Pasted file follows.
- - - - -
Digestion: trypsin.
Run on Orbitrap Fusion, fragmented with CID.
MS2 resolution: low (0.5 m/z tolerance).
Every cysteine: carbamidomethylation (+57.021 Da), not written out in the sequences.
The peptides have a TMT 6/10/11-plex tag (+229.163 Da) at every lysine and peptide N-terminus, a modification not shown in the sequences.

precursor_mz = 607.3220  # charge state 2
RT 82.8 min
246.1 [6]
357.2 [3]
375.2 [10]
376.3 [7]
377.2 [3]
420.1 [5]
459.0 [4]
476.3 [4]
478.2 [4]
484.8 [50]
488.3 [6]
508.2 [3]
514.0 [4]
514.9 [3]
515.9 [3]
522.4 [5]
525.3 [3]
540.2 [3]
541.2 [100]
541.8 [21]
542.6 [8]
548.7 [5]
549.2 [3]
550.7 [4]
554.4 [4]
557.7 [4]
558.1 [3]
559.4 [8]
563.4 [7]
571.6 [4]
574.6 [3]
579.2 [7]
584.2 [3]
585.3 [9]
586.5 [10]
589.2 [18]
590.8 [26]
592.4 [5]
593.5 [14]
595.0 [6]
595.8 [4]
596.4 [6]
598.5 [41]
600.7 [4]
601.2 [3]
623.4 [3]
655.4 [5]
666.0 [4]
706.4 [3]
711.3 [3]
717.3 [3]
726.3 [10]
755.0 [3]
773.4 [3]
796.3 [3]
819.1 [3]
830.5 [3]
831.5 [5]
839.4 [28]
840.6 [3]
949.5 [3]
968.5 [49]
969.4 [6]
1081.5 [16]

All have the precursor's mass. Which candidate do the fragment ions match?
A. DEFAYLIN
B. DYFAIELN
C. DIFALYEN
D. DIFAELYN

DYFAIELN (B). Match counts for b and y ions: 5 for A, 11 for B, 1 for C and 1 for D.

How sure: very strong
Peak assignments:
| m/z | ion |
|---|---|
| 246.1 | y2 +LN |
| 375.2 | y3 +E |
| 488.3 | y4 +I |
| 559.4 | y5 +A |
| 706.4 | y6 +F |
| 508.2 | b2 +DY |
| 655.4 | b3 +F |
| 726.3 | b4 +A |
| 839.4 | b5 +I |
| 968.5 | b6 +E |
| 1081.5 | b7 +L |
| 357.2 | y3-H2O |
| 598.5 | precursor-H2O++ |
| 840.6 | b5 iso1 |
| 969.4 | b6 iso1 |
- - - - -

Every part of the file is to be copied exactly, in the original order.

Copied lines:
Digestion: trypsin.
Run on Orbitrap Fusion, fragmented with CID.
MS2 resolution: low (0.5 m/z tolerance).
Every cysteine: carbamidomethylation (+57.021 Da), not written out in the sequences.
The peptides have a TMT 6/10/11-plex tag (+229.163 Da) at every lysine and peptide N-terminus, a modification not shown in the sequences.

precursor_mz = 607.3220  # charge state 2
RT 82.8 min
246.1 [6]
357.2 [3]
375.2 [10]
376.3 [7]
377.2 [3]
420.1 [5]
459.0 [4]
476.3 [4]
478.2 [4]
484.8 [50]
488.3 [6]
508.2 [3]
514.0 [4]
514.9 [3]
515.9 [3]
522.4 [5]
525.3 [3]
540.2 [3]
541.2 [100]
541.8 [21]
542.6 [8]
548.7 [5]
549.2 [3]
550.7 [4]
554.4 [4]
557.7 [4]
558.1 [3]
559.4 [8]
563.4 [7]
571.6 [4]
574.6 [3]
579.2 [7]
584.2 [3]
585.3 [9]
586.5 [10]
589.2 [18]
590.8 [26]
592.4 [5]
593.5 [14]
595.0 [6]
595.8 [4]
596.4 [6]
598.5 [41]
600.7 [4]
601.2 [3]
623.4 [3]
655.4 [5]
666.0 [4]
706.4 [3]
711.3 [3]
717.3 [3]
726.3 [10]
755.0 [3]
773.4 [3]
796.3 [3]
819.1 [3]
830.5 [3]
831.5 [5]
839.4 [28]
840.6 [3]
949.5 [3]
968.5 [49]
969.4 [6]
1081.5 [16]

All have the precursor's mass. Which candidate do the fragment ions match?
A. DEFAYLIN
B. DYFAIELN
C. DIFALYEN
D. DIFAELYN

DYFAIELN (B). Match counts for b and y ions: 5 for A, 11 for B, 1 for C and 1 for D.

How sure: very strong
Peak assignments:
| m/z | ion |
|---|---|
| 246.1 | y2 +LN |
| 375.2 | y3 +E |
| 488.3 | y4 +I |
| 559.4 | y5 +A |
| 706.4 | y6 +F |
| 508.2 | b2 +DY |
| 655.4 | b3 +F |
| 726.3 | b4 +A |
| 839.4 | b5 +I |
| 968.5 | b6 +E |
| 1081.5 | b7 +L |
| 357.2 | y3-H2O |
| 598.5 | precursor-H2O++ |
| 840.6 | b5 iso1 |
| 969.4 | b6 iso1 |